State vs. National Control of Public Forests from the viewpoint of a western state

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State vs. National Control of Public Forests

FROM THE VIEWPOINT OF A WESTERN STATE

BY THE

Oregon State Conservation Commission

Appointed by the Governor under Act of Legislature creating said commission to "set forth the condition of the natural resources of the state, together with such recommendations for legislation as may be deemed advisable, or other means of protecting or promoting the development and use of the same."

"It would seem that everyone except those directly interested in profiting thereby has all to lose and nothing to gain by a transfer from nation to state. In our opinion the proposition is wrong in principle and would be disastrous in results."

PORTLAND, OREGON

1913

STATE vs. NATIONAL CONTROL

OF PUBLIC FORESTS

FOR some time it has been apparent that a determined effort will be made to turn the national forests over to the respective states within whose borders they lie. Although at present private ownership of the national forests is not being made the issue, it is obvious that while this may not be the purpose of some, the result would be none the less certain. With the expense of maintenance and protection involved, the enormous stake at issue, the opportunity for manipulating state politics and playing upon the pride, greed and selfishness of those believing they will in some way be personal gainers thereby, we but delude ourselves in thinking these things are being overlooked and that the underlying purpose of those who originated this movement is not to eliminate all public control and replace it with monopolistic ownership.

While the issue as presented on its face is state vs. national control, and not the elimination of public ownership, it may be accepted as a fact that if the first step is taken the second will surely follow.

A large part of Oregon is included in national forests. It is one of the public land states, is vitally interested in the proper disposition of the public lands and is profoundly affected by their administration. The future development of the state in a large measure depends upon the use of its natural resources. Being thus situated, the Oregon State Conservation Commission is impelled by a sense of its duty and the obligation it owes the public to present, as briefly as may be, its views upon this most important question.

Objects of Public Control

EVERY good citizen believes that in all such questions the interest of the general public is primary, and that the real object to be secured in the handling of public resources is to bring about their widest and best use while at the same time giving the amplest range of opportunity for self-help and individual effort. All will agree that monopolistic ownership and individual control of the necessaries of life or public functions is not to be desired.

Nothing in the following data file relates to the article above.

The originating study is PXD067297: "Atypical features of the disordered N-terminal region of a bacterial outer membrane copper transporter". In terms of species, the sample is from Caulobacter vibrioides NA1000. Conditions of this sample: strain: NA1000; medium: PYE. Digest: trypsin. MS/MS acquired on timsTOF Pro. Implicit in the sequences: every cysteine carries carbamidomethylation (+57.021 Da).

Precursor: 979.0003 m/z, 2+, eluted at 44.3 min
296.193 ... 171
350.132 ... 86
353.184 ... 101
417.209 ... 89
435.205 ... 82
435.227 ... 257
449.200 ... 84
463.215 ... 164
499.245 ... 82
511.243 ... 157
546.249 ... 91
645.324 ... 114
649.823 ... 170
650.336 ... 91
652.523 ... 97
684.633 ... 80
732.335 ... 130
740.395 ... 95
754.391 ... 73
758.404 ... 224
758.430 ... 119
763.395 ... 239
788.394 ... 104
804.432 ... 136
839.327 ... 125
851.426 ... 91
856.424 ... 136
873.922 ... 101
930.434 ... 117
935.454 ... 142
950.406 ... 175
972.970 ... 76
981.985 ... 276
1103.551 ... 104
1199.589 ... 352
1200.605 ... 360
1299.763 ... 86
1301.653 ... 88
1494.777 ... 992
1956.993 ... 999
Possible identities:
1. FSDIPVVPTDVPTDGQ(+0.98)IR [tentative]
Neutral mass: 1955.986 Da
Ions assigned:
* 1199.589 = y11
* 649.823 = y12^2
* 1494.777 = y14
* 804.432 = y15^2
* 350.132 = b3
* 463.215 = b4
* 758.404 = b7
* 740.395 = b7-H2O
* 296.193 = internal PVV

At the present time, as the majority of those who favor state control concede, the forests should remain public property. The issue as now presented is state vs. national control. In order to pass upon this issue understandingly, certain fundamental principles should be recalled and certain facts stated.

The national forests are the property of the nation. As to this there is no question. If the nation is called upon to give outright this vast property (vast and valuable both actually and potentially) to the states, then the burden is surely on the state to show how this great trust is to be administered, so that those for whom it is granted will be better, or even as well. protected than they now are in their rights in and to it.

The suggestion often advanced that other states have enjoyed properties of a similar nature and wasted or misused them, and therefore that we should be permitted to follow the same course if we so desire, does not seem to Us very conclusive. The contrary would seem taught by their experience. The direct effect of the forests on water supply and use is recognized as a fact and is considered a proper subject of national jurisdiction and control. In consequence, in some of the very states which so unwisely used their forests, the national government is now expending large sums from the national treasury to restore the forest growth on the blasted slopes of their mountain sides. The course wisdom and foresight would have prescribed was to prevent the total destruction of the forests and at the same time not only maintain a constant timber supply, but a protected stream flow as well.

Functions Not Bounded by State Lines

FROM a national standpoint these public forests fill other functions than merely to furnish lumber and other timber products—functions and uses which extend far beyond state lines and involve the welfare of many people. They cover and protect the headwaters of streams used for navigation, irrigation and power. They prevent or minimize constantly recurring disastrous floods, which know not state lines. They retard soil erosion and in many ways have a direct effect upon natural conditions of the greatest consequence. The timber supply of the future for all the people, not of any particular state, is nation-wide in its importance, and the continuity of its production a national problem. Natural conditions for maintaining the timber growth and supply not being equally favorable, those states not able to supply their own wants must depend on the sections peculiarly adapted therefor to supply the same. The foregoing propositions will not be seriously controverted.